Early Synaptic Dysfunction in Parkinson's Disease: Insights From Animal Models

Paolo Calabresi, Anna Pisani, T Schirinzi, G Madeo, G Martella, M Maltese, B Picconi

Risultato della ricerca: Contributo in rivistaArticolo in rivista

72 Citazioni (Scopus)

Abstract

The appearance of motor manifestations in Parkinson's disease (PD) is invariably linked to degeneration of nigral dopaminergic neurons of the substantia nigra pars compacta. Traditional views on PD neuropathology have been grounded in the assumption that the prime event of neurodegeneration involves neuronal cell bodies with the accumulation of metabolic products. However, this view has recently been challenged by both clinical and experimental evidence. Neuropathological studies in human brain samples and both in vivo and in vitro models support the hypothesis that nigrostriatal synapses may indeed be affected at the earliest stages of the neurodegenerative process. The mechanisms leading to either structural or functional synaptic dysfunction are starting to be elucidated and include dysregulation of axonal transport, impairment of the exocytosis and endocytosis machinery, altered intracellular trafficking, and loss of corticostriatal synaptic plasticity. The aim of this review is to try to integrate different lines of evidence from both pathogenic and genetic animal models that, to different extents, suggest that early synaptic impairment may represent the key event in PD pathogenesis. Understanding the molecular and cellular events underlying such synaptopathy is a fundamental step toward developing specific biomarkers of early dopaminergic dysfunction and, more importantly, designing novel therapies targeting the synaptic apparatus of selective, vulnerable synapses. (C) 2016 International Parkinson and Movement Disorder Society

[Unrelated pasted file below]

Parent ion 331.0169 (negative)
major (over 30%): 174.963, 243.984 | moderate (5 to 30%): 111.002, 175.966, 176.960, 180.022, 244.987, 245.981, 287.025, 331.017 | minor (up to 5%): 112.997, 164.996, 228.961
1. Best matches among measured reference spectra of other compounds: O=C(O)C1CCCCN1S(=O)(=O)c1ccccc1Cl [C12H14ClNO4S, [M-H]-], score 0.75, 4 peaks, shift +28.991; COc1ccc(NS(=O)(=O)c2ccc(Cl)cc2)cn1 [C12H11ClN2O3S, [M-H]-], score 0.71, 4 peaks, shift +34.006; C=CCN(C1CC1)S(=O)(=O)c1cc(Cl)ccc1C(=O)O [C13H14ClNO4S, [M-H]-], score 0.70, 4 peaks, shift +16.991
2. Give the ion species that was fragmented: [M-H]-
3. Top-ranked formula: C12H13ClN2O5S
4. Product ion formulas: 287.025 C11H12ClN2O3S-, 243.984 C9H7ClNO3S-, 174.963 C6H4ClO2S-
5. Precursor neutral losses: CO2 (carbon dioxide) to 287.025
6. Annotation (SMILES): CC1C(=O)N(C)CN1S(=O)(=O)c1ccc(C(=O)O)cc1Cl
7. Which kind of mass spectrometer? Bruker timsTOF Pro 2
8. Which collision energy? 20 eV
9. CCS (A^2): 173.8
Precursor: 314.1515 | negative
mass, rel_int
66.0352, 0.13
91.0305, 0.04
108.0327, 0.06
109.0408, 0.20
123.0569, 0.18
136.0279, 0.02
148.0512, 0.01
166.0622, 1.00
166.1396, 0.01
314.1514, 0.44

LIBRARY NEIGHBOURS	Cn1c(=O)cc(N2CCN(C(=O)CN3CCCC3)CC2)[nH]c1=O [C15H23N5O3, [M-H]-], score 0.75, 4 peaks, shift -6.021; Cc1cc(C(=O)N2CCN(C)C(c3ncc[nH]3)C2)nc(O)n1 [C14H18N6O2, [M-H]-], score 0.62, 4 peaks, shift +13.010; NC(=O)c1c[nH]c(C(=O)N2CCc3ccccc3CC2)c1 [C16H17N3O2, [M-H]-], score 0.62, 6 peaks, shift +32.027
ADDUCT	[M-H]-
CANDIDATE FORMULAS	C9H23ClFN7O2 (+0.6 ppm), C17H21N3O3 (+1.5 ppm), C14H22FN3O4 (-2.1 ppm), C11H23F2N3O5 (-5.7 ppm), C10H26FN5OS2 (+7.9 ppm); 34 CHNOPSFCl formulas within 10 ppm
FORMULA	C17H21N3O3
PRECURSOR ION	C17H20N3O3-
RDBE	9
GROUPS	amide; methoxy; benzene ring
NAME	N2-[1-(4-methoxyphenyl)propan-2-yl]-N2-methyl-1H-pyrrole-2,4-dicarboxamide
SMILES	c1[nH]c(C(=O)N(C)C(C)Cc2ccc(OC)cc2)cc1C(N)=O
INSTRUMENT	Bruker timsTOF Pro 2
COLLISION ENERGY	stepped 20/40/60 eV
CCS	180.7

Lingua originaleEnglish
pagine (da-a)802-813
Numero di pagine12
RivistaMovement Disorders
Volume31
Stato di pubblicazionePubblicato - 2016

Keywords

  • Parkinson's disease
  • presymptomatic stage
  • substantia nigra
  • synaptopathy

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